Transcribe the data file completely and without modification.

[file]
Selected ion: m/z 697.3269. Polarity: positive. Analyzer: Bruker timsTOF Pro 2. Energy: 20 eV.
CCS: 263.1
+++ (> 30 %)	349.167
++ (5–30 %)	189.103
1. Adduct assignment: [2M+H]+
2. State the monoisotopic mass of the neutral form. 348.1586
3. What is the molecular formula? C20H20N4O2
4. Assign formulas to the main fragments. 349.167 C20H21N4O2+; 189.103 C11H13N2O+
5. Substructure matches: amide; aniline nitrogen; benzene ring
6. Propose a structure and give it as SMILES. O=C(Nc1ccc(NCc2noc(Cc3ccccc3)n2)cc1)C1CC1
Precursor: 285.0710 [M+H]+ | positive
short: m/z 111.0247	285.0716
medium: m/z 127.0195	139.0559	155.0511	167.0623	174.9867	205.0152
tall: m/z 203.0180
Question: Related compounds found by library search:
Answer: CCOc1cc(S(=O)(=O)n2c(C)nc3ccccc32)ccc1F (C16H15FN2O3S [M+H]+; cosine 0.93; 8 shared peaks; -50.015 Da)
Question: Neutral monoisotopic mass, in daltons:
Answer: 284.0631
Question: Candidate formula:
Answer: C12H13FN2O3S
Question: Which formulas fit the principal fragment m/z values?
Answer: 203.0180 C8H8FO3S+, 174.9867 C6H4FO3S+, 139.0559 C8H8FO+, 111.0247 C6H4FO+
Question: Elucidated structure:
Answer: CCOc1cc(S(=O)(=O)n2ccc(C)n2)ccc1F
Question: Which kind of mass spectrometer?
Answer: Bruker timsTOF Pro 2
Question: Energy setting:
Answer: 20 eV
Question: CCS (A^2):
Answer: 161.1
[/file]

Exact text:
Selected ion: m/z 697.3269. Polarity: positive. Analyzer: Bruker timsTOF Pro 2. Energy: 20 eV.
CCS: 263.1
+++ (> 30 %)	349.167
++ (5–30 %)	189.103
1. Adduct assignment: [2M+H]+
2. State the monoisotopic mass of the neutral form. 348.1586
3. What is the molecular formula? C20H20N4O2
4. Assign formulas to the main fragments. 349.167 C20H21N4O2+; 189.103 C11H13N2O+
5. Substructure matches: amide; aniline nitrogen; benzene ring
6. Propose a structure and give it as SMILES. O=C(Nc1ccc(NCc2noc(Cc3ccccc3)n2)cc1)C1CC1
Precursor: 285.0710 [M+H]+ | positive
short: m/z 111.0247	285.0716
medium: m/z 127.0195	139.0559	155.0511	167.0623	174.9867	205.0152
tall: m/z 203.0180
Question: Related compounds found by library search:
Answer: CCOc1cc(S(=O)(=O)n2c(C)nc3ccccc32)ccc1F (C16H15FN2O3S [M+H]+; cosine 0.93; 8 shared peaks; -50.015 Da)
Question: Neutral monoisotopic mass, in daltons:
Answer: 284.0631
Question: Candidate formula:
Answer: C12H13FN2O3S
Question: Which formulas fit the principal fragment m/z values?
Answer: 203.0180 C8H8FO3S+, 174.9867 C6H4FO3S+, 139.0559 C8H8FO+, 111.0247 C6H4FO+
Question: Elucidated structure:
Answer: CCOc1cc(S(=O)(=O)n2ccc(C)n2)ccc1F
Question: Which kind of mass spectrometer?
Answer: Bruker timsTOF Pro 2
Question: Energy setting:
Answer: 20 eV
Question: CCS (A^2):
Answer: 161.1